These 12 months will go down in the annals of Oklahoma City theater history as a weak year, and that’s not even counting the razing of Stage Center. This was a dreadful year for plays, but it was a little better for musicals, so let’s look back on things worth remembering.
Pollard Theatre Company’s In the Heights gets the grand prize for best musical, no questions asked. W. Jerome Stevenson’s excellent direction of a large cast and Hui Cha Poos’ exuberant choreography brought New York City’s Washington Heights neighborhood to downtown Guthrie on Jon Young’s terrific scenic design. The production deserves reviving in a future season.
Lyric Theatre presented the premiere of Triangle, a musical inspired by a most unlikely subject: the Triangle Shirtwaist Factory fire in 1911. This musical would be a good show for any professional or collegiate theater company. But, more importantly, Triangle represented Lyric’s commitment to producing new work, something all theater companies should be doing. Kudos go to Lyric’s artistic director, Michael Baron, and especially the company’s board of directors and management.
Flipside: The Patti Page Story by Greg White was first staged at the University of Central Oklahoma in 2011 but received a professional production here this year. It’s an appealing jukebox musical about the highly influential Oklahoma-born recording artist.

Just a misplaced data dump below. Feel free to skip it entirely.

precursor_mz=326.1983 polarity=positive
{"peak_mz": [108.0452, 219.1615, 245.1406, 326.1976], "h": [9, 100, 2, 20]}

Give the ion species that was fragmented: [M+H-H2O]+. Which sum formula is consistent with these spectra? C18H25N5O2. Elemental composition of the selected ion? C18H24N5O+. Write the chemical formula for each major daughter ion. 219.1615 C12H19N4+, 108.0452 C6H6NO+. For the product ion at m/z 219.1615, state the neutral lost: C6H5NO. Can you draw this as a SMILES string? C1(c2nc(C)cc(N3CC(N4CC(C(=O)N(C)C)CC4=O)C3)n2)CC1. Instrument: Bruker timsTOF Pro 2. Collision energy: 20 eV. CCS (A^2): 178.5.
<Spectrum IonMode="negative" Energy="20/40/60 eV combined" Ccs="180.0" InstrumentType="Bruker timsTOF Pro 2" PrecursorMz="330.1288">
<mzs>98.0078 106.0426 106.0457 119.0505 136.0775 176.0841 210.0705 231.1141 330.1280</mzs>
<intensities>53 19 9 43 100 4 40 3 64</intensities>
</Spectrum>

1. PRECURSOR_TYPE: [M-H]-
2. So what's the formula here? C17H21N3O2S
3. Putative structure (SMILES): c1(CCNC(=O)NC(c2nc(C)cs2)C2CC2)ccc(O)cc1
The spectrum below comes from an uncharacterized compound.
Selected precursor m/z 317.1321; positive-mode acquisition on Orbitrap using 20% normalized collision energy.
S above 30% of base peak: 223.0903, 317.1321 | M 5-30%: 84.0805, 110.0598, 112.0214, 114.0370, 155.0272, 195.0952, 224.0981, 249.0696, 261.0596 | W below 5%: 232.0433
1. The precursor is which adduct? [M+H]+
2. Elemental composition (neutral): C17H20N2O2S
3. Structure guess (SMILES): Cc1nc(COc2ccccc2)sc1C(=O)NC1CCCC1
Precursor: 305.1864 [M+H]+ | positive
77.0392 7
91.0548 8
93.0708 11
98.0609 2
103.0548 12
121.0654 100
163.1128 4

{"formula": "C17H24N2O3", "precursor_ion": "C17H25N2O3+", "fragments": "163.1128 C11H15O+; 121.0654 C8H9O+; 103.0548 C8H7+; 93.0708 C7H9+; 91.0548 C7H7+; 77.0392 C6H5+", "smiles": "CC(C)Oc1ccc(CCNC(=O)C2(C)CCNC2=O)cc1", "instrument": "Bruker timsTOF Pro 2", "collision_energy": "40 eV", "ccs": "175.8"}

Flipside had a brief run at Oklahoma City Community College’s new, 1,049-seat theater. The venue still has to prove itself acoustically and for sightlines, but it could be welcome relief from the city’s severe shortage of theater space.
Oklahoma City Repertory Theatre’s Vanya and Sonia and Masha and Spike wins best play practically by default, although it would be a welcome production any year. Michael Jones has a knack for staging plays in the tiny CitySpace, and he was spot on with this Christopher Durang comedy. The show featured a fine cast highlighted by newcomer Kyra Wharton, whose all-out performance raised the production to a higher level.
Close behind Vanya was Pollard’s production of Eve Ensler’s 1999 piece The Vagina Monologues.
This provocative work has received many amateur readings, but Pollard gave it a well-deserved professional staging. Director Timothy Stewart chose wisely when he cast Elin Bhaird, Brenda Williams and Megan Montgomery in the show.
Before we pop the champagne corks and sing “Auld Lang Syne,” we should take note of Reduxion Theatre Company’s Sweeney Todd. This was one of the year’s most anticipated shows because it was staged by director Matthew Sipress and music director Brian Osborne, who helmed Reduxion’s wildly successful Cabaret last year. Sweeney featured strong performances by W. Jerome Stevenson in the title role and Elin Bhaird as his manically comic accomplice in crime, Mrs. Lovett, along with an excellent supporting cast.
Considering Reduxion’s success with Cabaret and Sweeney, theatergoers will wonder what the company plans for next season. Let’s hope for a better 2015.
Theater in review
Though local theater flourishes, its 2014 productions could have been better. Things are looking up for 2015.